Using Arrays, Strings, and Pointers

The Doctor program (see \samples\rpc\doctor in the Platform Software Development Kit (SDK)) is a good example of an application that demonstrates the design trade-offs involved with array and string attributes. The Doctor program is a small sample version of a better-known program, Eliza, developed by artificial intelligence researcher Joseph Weizenbaum at MIT in the 1960s. The program mimics a therapist by using simple pattern-matching to respond to natural language input.

The Eliza program recorded the following session.

Men are all alike.In what way?
They're always bugging us about something or other.Can you think of a specific example?
Well, my boyfriend made me come here.Your boyfriend made you come here.
He says I'm depressed much of the time.I am sorry to hear that you are depressed.
It's true, I am unhappy.Do you think coming here will help you not to be unhappy?
I need some help; that much seems certain.What would it mean to you if you got some help?
Perhaps I could learn to get along with my mother.Tell me more about your family.
My mother takes care of me.Who else in your family takes care of you?
My father.Your father.
You are like my father in some ways.What resemblance do you see?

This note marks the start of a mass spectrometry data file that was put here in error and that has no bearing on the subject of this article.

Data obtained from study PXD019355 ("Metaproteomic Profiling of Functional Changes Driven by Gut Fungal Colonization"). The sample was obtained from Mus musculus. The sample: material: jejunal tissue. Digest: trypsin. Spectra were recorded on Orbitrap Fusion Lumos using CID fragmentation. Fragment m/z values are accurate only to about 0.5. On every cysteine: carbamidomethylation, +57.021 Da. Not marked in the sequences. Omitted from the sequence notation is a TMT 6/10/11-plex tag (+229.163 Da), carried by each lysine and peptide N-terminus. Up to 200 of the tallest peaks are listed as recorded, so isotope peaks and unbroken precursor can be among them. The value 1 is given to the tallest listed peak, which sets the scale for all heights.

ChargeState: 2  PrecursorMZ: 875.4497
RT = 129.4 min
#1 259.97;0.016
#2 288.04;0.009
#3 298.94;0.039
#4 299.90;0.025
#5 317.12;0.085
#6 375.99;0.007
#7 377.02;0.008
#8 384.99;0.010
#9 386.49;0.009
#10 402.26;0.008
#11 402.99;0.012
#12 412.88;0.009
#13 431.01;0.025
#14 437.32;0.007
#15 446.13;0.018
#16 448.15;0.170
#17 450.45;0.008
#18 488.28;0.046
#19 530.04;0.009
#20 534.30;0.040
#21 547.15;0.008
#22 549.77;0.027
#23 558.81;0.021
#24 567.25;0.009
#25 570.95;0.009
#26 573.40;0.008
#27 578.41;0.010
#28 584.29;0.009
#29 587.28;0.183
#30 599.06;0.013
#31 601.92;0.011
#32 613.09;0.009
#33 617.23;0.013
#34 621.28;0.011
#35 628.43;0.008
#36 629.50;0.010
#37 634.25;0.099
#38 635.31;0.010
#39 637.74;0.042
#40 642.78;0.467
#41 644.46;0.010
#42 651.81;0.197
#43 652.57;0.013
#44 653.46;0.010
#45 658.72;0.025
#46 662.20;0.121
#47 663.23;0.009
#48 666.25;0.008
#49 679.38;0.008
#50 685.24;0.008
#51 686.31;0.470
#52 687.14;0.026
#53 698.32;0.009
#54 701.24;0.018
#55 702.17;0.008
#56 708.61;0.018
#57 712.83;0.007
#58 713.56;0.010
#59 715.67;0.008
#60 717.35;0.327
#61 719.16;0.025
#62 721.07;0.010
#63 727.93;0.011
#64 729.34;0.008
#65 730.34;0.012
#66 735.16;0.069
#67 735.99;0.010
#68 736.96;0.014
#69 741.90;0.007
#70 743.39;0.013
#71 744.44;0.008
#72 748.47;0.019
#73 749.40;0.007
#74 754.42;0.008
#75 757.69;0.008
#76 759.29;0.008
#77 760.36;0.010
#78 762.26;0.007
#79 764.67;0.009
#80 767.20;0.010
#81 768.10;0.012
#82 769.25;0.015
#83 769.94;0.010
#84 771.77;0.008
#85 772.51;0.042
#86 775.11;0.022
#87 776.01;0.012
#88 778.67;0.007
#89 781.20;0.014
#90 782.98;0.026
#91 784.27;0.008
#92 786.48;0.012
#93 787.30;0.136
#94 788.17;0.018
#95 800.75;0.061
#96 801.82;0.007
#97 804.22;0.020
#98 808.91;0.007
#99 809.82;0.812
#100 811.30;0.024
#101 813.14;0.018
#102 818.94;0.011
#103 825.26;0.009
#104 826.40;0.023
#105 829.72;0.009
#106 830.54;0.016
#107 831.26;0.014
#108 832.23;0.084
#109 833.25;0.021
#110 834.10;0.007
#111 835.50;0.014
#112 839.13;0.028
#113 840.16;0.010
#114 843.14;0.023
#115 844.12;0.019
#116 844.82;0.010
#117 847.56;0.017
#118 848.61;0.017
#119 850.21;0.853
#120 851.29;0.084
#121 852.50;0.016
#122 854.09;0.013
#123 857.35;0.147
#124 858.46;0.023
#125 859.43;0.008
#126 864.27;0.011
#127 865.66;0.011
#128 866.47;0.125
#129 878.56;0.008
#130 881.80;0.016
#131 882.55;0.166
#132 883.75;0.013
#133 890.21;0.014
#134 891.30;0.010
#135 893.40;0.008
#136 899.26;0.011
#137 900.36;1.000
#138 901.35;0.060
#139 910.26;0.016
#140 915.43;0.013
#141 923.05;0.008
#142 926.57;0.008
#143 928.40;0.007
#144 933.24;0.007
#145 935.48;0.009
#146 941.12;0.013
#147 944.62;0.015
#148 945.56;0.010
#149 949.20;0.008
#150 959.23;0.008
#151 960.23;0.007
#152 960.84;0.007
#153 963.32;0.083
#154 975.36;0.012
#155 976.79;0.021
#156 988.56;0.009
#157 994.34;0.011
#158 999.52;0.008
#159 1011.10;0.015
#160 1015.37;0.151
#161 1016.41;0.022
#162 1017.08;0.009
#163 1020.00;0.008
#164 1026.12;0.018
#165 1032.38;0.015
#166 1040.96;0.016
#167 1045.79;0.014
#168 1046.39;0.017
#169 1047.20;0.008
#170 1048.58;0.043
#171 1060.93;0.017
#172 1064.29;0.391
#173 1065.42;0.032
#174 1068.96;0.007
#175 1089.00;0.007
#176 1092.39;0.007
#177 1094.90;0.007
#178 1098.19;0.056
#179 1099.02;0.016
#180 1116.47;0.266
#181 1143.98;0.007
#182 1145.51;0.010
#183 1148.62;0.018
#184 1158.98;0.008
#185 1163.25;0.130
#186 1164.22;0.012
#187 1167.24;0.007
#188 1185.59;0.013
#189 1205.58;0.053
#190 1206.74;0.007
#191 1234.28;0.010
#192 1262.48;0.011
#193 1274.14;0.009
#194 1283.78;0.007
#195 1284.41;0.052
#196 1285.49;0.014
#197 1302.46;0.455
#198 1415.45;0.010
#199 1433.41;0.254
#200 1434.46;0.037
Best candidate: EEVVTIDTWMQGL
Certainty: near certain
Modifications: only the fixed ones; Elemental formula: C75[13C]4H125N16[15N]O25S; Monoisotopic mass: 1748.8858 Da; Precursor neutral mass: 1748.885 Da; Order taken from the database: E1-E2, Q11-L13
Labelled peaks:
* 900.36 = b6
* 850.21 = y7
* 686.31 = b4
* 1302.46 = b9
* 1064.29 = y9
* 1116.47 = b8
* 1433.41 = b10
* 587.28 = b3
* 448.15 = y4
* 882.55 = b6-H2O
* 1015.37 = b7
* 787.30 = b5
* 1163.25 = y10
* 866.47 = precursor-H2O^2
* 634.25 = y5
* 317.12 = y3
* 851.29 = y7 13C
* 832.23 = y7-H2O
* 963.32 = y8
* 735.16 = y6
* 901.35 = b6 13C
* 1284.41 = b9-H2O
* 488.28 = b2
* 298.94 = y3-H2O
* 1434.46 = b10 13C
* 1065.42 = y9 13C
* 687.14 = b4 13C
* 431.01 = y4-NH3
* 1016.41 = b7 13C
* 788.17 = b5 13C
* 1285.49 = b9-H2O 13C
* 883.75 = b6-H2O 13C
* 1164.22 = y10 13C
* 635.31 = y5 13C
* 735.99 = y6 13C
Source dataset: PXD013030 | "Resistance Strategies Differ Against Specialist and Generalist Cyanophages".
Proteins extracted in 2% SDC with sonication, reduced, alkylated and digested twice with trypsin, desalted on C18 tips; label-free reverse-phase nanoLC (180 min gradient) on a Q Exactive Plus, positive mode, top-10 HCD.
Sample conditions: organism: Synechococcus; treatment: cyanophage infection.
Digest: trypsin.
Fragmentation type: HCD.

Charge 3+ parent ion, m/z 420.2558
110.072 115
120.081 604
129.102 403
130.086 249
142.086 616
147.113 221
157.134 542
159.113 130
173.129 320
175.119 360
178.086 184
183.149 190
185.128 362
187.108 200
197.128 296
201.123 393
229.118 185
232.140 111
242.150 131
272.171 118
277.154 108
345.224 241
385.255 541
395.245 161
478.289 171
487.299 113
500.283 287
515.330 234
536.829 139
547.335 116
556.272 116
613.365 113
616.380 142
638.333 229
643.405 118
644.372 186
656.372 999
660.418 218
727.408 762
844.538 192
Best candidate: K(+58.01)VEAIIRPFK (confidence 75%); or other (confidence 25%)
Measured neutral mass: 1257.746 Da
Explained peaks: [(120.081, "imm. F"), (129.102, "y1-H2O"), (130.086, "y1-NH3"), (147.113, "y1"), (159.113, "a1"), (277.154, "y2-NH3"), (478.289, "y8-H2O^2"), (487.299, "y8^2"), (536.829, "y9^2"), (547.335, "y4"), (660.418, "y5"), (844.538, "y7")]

The Doctor program can be split into client-side and server-side applications. The client side prompts the patient for input and displays the doctor's response. The server side processes the patient input and generates the doctor's response. This is a classic example of a client-server application: the client is responsible for user interaction while the server handles the extensive computational load. Not much data is passed to and returned by the function but, because the data can require a significant amount of processing, the server processes it.

The Doctor program uses a character array for input and returns another character array as output. The table below lists four ways to pass character arrays between the client and server, and the attributes and functions needed to implement each approach.

ApproachAttributes or functions
Counted character arrays[ size_is], [ length_is], [ ref]
Stub-managed strings[ string], [ ref], midl_user_allocate on server
Stub-managed strings[ string], [ unique], midl_user_allocate on client and server
Function that returns a string[ unique]


Within the constraints associated with these combinations of attributes, there are alternative ways of sending one character array from client to server and of returning another character array from server to client.

The following topics demonstrate the design trade-offs between the various interfaces that can manage these parameters.